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Rivals take bite out of Apple as China sales fall 9.5 percent

By MA SI | China Daily | Updated: 2017-08-03 07:07

Rivals take bite out of Apple as China sales fall 9.5 percent

A customer looks at an Apple Inc iPhone at a Maxim Store in Buenos Aires, Argentina. BLOOMBERG

Apple Inc saw a nearly 10 percent decline in its China revenue in the latest quarter ending in July, as local consumers switched to newer domestic phone offerings and its 10th anniversary iPhone edition is yet to be released to invoke user enthusiasm.

The US tech giant's revenue from China fell 9.5 percent to $8 billion, amid mounting competition from brands such as in the world's largest smartphone arena.

The decline stands in sharp contrast to Apple's overall strong earnings report. Globally, its profit climbed 12 percent to $8.7 billion, and revenue increased 7 percent from last year to $45.4 billion, beating analysts' projections.

"Sales in the Chinese mainland were actually flat year-over-year and, were it not for currency fluctuations, would have been up 6 percent," Apple CEO Tim Cook told a conference call with analysts.

The company attributed the decline in China to weak sales in Hong Kong, which were affected by a reduction in tourism.

Neil Shah, research director at consultancy Counterpoint, said China remains the problem child for Apple partly because of iPhone fatigue in the country.

"Apple is losing share in the $300-$500 price band, as older iPhones fail to compete with affordable premium Chinese flagship models," he said.

The iPhone's share of China's smartphone shipments fell to 9 percent in January-June, from a peak of 14 percent in 2015, according to Counterpoint.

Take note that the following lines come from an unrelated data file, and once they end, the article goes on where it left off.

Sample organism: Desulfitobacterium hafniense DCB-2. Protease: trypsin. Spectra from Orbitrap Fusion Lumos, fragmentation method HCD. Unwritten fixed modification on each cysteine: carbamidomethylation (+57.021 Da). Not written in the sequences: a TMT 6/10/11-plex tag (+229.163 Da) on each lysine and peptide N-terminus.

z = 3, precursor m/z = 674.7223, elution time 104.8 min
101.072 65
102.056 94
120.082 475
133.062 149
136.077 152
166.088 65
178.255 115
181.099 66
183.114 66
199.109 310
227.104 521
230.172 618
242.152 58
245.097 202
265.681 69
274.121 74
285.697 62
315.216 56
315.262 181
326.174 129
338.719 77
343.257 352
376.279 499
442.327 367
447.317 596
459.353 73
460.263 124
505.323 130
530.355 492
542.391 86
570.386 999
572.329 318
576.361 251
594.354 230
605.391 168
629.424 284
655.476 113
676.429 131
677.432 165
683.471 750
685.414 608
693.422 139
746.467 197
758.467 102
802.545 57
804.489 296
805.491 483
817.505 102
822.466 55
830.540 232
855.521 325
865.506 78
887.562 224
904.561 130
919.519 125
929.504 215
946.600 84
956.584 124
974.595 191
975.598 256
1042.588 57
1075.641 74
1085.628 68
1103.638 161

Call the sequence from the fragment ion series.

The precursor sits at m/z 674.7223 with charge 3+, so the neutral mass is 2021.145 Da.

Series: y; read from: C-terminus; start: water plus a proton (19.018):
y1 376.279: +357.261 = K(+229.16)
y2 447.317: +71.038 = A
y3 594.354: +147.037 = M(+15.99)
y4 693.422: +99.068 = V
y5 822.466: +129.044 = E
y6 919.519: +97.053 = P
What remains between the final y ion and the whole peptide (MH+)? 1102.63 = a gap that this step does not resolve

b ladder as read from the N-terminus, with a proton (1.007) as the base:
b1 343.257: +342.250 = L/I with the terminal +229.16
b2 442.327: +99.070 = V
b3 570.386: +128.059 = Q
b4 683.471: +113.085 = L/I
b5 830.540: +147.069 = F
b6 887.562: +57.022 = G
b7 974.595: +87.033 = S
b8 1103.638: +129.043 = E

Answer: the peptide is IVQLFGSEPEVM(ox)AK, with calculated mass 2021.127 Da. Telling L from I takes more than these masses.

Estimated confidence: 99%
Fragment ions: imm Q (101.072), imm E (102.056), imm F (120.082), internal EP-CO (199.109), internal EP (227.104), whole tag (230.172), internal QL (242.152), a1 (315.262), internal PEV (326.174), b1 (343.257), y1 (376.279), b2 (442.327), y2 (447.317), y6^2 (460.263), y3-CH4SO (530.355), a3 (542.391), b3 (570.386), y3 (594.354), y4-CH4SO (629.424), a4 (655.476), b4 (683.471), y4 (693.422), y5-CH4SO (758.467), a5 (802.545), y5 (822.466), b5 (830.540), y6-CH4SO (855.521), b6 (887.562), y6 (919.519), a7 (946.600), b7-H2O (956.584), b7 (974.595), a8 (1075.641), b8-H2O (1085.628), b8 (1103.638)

Apple is expected to unveil its 10th anniversary iPhone edition later this year, a crucial product aiming to outcompete local players, analysts said.

The financial report came as the Cupertino-based company is stepping up investments in China, in a move to boost revenue from services, after its smartphone market share slipped.

Apple announced in July that it will invest $1 billion to build its first China data center in Guizhou province, to meet local consumers' growing demand for better cloud services.

CEO Tim Cook said on Tuesday that services in China "grew extremely strongly" during the most recent quarter, continuing the robust momentum in the January-March period.

Jia Mo, an analyst at global consultancy Canalys, said Apple's service revenues were surging, partly because there was still a big user base for iPhones.

"Hardware is the corner stone for Apple's business. As its China R&D facilities start operations, Apple can offer better localized products," Jia said.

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